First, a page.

Academic journal article Creative Nursing

The Chalice and the Blade: Our History, Our Future

Academic journal article Creative Nursing

The Chalice and the Blade: Our History, Our Future

Article excerpt

The Chalice and the Blade: Our History, Our Future Riane Eisler. San Francisco: Harper & Row. 1995 (first published 1987), 272 pages, $69.99.

In Cusco, Peru, the Cathedral of Santo Domingo was built over the foundations of an Incan palace following the conquest of Peru by the Spaniards in 1550. Because the Incans were superior craftsman, the Spaniards used Incan labor to construct and decorate the building. In the choir chamber, the priest's chairs are ornately decorated with male figures but carvings of naked, pregnant women are also included. These female carvings are strangely out of place in a building dedicated to Catholic worship during a time in history where women held few, if any, powerful positions. What is the significance of these conflicting images?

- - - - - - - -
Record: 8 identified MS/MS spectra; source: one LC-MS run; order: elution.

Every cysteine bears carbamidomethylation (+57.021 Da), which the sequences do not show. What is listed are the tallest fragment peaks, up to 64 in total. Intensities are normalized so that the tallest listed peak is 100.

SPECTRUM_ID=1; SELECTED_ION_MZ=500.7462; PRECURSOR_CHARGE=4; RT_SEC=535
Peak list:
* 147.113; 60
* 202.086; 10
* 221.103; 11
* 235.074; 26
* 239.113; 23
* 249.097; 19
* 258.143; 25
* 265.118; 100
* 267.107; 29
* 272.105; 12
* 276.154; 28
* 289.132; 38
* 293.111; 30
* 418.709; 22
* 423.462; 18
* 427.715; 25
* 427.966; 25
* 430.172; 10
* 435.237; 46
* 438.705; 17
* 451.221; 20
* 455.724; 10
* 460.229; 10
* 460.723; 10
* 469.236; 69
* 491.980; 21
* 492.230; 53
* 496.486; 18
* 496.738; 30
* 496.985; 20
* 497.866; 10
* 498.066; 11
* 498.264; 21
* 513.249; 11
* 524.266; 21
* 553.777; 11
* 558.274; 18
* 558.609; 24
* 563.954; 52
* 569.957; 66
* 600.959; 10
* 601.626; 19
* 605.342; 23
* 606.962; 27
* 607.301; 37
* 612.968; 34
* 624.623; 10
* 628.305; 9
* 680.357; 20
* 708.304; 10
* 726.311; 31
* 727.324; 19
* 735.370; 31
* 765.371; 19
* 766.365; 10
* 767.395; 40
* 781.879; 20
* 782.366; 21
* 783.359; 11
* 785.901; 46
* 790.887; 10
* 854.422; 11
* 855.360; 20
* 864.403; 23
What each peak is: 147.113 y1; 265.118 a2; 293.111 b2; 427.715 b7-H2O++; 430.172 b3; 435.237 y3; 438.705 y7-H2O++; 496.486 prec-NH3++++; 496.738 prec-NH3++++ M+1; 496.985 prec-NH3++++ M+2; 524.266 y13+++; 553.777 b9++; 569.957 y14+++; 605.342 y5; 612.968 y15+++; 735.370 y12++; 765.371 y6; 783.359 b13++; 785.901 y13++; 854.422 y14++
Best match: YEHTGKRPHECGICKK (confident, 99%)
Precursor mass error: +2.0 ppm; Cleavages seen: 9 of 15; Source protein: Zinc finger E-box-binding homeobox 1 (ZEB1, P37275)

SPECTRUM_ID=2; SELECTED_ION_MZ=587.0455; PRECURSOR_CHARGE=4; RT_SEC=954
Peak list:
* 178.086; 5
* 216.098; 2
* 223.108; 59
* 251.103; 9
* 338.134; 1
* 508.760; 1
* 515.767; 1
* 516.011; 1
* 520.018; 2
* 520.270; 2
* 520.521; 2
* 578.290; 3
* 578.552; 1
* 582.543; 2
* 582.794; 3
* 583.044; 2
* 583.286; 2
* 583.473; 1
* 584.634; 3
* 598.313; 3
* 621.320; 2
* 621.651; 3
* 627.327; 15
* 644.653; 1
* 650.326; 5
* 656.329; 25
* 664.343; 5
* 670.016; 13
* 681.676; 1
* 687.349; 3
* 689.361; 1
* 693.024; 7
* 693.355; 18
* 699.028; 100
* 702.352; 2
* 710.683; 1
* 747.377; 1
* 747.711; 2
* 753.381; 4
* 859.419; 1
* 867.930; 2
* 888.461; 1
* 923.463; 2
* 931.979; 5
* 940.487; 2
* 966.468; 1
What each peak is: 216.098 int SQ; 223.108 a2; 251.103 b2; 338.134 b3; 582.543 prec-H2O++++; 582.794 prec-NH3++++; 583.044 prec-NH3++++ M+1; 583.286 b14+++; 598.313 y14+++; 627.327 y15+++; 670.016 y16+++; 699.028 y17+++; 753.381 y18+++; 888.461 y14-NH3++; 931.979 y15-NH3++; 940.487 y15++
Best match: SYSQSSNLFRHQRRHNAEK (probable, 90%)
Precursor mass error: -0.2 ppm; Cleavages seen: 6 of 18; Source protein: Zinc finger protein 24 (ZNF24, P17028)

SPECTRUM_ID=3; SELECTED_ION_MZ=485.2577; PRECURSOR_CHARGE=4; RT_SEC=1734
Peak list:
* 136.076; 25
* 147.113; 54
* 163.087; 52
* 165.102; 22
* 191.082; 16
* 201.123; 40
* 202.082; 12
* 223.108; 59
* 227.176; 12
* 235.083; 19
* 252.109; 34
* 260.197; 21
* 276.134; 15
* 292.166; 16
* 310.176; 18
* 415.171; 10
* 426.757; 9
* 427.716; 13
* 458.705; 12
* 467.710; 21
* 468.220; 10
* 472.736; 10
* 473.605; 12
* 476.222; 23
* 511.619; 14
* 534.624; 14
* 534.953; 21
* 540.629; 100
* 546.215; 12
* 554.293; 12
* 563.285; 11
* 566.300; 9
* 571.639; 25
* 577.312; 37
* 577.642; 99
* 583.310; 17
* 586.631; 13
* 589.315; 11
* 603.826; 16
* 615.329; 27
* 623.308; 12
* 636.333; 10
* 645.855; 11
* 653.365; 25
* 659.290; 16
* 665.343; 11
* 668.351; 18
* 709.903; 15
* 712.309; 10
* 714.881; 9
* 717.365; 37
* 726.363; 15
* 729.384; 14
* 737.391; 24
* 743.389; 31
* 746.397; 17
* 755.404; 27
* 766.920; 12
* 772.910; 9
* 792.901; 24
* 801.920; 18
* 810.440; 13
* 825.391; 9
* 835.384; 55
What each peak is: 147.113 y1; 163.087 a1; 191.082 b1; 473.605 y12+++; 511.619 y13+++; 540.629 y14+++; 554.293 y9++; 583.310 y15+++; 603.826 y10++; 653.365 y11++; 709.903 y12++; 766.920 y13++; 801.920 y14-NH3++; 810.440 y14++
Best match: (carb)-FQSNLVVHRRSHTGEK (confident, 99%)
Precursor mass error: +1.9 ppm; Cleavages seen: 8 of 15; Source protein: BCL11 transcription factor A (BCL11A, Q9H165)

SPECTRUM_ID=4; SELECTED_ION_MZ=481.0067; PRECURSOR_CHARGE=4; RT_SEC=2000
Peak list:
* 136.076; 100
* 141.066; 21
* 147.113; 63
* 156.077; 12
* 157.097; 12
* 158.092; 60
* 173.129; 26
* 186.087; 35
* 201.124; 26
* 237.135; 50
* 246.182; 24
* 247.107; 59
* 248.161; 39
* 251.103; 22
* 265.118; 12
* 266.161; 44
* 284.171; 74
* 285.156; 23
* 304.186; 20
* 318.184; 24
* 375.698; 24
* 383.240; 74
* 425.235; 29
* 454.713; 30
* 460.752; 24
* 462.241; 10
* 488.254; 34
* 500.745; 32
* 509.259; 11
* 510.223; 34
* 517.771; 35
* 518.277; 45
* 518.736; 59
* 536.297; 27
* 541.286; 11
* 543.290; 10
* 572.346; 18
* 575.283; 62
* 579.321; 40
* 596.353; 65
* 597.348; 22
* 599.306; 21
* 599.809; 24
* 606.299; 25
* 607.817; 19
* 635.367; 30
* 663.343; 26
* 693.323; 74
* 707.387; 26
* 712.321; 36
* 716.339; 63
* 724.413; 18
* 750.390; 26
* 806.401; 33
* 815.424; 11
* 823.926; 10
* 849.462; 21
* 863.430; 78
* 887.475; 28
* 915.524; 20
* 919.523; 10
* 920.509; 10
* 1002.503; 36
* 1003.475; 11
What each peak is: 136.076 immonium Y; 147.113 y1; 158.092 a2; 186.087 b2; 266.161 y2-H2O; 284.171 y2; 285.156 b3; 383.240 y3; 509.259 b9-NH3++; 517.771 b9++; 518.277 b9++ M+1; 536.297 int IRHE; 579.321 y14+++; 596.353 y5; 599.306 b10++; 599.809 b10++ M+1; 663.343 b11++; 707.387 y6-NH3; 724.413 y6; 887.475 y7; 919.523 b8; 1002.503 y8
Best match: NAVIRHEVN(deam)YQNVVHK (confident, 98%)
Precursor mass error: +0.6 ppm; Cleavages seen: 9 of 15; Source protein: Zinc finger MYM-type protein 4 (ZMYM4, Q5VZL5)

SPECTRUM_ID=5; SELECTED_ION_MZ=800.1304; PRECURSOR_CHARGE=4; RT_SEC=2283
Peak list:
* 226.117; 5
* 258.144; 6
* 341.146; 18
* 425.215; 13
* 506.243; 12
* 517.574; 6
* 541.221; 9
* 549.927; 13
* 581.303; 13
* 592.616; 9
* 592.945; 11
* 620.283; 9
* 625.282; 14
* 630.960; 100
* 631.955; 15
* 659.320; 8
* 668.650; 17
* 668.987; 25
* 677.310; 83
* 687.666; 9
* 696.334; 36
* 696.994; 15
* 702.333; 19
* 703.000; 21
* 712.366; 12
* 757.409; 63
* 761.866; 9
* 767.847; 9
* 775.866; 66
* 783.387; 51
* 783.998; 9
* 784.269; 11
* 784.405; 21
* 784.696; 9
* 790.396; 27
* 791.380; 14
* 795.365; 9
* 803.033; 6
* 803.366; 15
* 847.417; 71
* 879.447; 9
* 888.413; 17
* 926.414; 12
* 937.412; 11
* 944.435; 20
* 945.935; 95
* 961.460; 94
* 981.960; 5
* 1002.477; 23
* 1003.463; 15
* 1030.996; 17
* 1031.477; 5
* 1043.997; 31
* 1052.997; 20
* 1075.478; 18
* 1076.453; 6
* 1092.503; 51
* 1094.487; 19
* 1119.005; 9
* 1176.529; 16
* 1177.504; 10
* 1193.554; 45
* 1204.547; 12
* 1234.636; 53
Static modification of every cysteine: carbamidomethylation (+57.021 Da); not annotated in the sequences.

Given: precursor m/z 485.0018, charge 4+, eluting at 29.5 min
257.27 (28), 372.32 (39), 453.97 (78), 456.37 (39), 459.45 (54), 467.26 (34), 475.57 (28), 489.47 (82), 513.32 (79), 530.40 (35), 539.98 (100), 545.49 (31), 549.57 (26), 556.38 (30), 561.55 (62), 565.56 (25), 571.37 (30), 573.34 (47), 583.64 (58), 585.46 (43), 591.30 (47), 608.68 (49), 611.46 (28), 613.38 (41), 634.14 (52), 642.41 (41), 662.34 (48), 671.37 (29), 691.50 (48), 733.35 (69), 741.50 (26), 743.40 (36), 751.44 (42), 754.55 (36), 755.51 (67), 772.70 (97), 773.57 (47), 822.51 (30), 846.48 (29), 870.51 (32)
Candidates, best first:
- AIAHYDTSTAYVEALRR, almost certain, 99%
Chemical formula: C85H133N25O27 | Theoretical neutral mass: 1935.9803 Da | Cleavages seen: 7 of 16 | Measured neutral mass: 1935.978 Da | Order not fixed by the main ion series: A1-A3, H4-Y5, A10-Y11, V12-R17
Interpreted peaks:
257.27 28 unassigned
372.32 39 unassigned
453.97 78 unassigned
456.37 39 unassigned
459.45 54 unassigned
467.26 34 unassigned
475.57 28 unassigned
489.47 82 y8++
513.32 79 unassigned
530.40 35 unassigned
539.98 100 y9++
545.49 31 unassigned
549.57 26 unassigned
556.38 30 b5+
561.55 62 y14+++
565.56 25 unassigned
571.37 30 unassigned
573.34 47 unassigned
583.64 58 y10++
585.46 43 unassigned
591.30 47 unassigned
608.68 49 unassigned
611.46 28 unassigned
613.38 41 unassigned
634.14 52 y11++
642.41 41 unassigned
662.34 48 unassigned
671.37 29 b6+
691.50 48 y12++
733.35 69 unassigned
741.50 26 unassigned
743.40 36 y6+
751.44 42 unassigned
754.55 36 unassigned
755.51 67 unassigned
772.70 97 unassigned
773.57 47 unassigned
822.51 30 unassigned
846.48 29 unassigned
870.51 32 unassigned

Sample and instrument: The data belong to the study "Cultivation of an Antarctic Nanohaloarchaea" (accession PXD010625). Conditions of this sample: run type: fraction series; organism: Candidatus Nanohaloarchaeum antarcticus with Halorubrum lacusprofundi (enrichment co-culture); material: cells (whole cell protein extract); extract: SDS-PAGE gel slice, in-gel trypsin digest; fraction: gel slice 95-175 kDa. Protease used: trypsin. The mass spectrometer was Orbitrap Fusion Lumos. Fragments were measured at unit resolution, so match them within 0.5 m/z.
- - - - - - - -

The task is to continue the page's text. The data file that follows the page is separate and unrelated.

Riane Eisler, in her book The Chalice and the Blade: Our History, Our Future, might suggest that a cultural transformation was underway that was incomplete when the cathedral was built. Incan culture was based on a partnership model: Power was distributed throughout the population and nearly everyone's needs were met (Starn, Degregori, & Kirk, 2005). However, when the Spaniards conquered Peru, they implemented a dominator culture in which power and wealth were held by a select few, creating a great chasm between the wealthy and the poor.

Transforming a culture from a partnership model to a dominator model is not an easy task. Throughout human history, in societies with a prevalent dominator culture with more "masculine" values, "the softer, more 'feminine' values are more rigidly confined . . . to the private world of the home" (Eisler, 1995, p. 150). But when the partnership culture has more strength, "these values press out into the larger public, thereby effecting some measure of social progress" (Eisler, p. …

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